Habits of mind 

KAPPAN: But can’t students learn to observe, reflect, and develop other habits of mind just as easily in science or English or history? And if they can learn these things in other subject areas, then why do they need the arts?   

HETLAND: These habits of mind have parallels in other subject areas, but they’re not the same. For example, there’s a kind of envisioning that goes on in history, where students are taught to imagine life in another time and place without resorting to presentism (the inclination to project their current values and beliefs onto people in the past). But the arts require other kinds of envisioning, having to do with the steps involved in making an artwork, the ways we choose colors and sounds and movements, the ways we think about how people are likely to respond, and so on.   

In addition to identifying eight studio habits of mind, we also identified four core structures that art teachers tend to use in the classroom: demonstration-lectures, making (students-at-work), critiquing, and, exhibitions of work. Now, these are basically the same strategies I used when I taught 7th-grade social studies, and I would love to see them adopted by teachers in other subject areas. But at the same time, it seems to me that there’s something distinct about the kinds of things we make in the arts; how we critique an artwork is different from how we critique a history paper; how we exhibit our work differs from how we might present a science project; the kinds of judgments we make are different from how we might judge a mathematical theorem. So yes, every subject area can be said to require similar habits of mind, but every subject area is distinct as well.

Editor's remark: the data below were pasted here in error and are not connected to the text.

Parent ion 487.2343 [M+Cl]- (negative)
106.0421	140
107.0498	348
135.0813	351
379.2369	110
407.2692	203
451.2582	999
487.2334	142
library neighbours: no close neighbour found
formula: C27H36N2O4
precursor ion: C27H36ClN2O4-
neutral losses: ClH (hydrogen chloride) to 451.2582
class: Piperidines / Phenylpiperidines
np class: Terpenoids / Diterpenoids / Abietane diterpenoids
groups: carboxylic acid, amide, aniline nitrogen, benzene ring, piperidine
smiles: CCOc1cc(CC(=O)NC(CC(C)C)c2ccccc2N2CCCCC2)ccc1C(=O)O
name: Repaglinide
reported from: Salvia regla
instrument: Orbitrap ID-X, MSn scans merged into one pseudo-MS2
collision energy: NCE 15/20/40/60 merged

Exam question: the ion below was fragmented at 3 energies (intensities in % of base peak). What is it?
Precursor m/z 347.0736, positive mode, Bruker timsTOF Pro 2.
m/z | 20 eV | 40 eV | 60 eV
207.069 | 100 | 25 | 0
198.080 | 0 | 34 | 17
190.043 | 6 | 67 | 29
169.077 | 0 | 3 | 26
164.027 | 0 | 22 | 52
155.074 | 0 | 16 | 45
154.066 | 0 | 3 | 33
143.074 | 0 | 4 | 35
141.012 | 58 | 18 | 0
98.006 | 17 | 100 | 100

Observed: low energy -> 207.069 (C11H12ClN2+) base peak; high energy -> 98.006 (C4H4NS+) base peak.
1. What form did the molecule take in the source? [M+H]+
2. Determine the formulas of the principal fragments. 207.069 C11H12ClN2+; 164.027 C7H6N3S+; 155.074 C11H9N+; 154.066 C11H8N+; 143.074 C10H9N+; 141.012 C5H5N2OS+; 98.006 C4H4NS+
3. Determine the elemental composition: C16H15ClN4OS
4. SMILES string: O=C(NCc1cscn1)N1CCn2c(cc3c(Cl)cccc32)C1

Actually, where I thought we would get resistance was from the specific arts communities. I expected that the dance teachers, the musicians, the actors, and the visual artists would each want to come up with their own language, getting at the ways in which they’re distinct from each other. But in fact, each group has picked up on our habits of mind, saying that the framework is good enough, with minor adjustments (like “listen and observe” for music instead of just “observe”), for them to describe what they do.  

KAPPAN: If the arts teach distinct habits of mind, then why is there so much interest in blending the arts with other subject areas? What do you make of the arts integration movement that has emerged as a leading strategy for K-12 arts educators?   

HETLAND: Arts integration can mean at least three different things, and I’ll have to give a different response for each. One is to use the arts as a vehicle to teach other academic content. For example, a science teacher might teach kids a dance to help them learn physics. And that can be totally appropriate and useful. But it’s important for school leaders to acknowledge that this is science instruction, not arts instruction, and they shouldn’t pretend that it’s a good substitute for arts classes. The second kind of integration is to combine the teaching of two subjects in a way that allows students to learn both. For example, a history teacher and a visual arts teacher might collaborate on a unit about the war in Vietnam (as my colleague Shirley Veenema and a history teacher did recently), each of them providing instruction that meets their subject-area standards while also creating interesting links and points of comparison. And the third kind of integration is for a school to take on a big, multifaceted topic — climate change, for example — that can’t really be understood by relying on one or two fields alone. To grasp something like climate change, you need to touch on earth science, economics, international relations, history, and so on. Whichever domains you draw from, the arts should be included, since they have a lot to contribute.  

KAPPAN: Are you particularly optimistic about any current trends in arts education, or any states or districts that are making progress?    

HETLAND: There’s great work going on to promote arts education in cities like Chicago, Dallas, and New Orleans (and the Obama administration’s Turnaround Arts initiative deserves some of the credit for this) and on a larger scale in states like Washington, Colorado, and New York. But I’m most excited by what I see in California, especially in Alameda County (which includes Oakland, Hayward, and Fremont) and Los Angeles.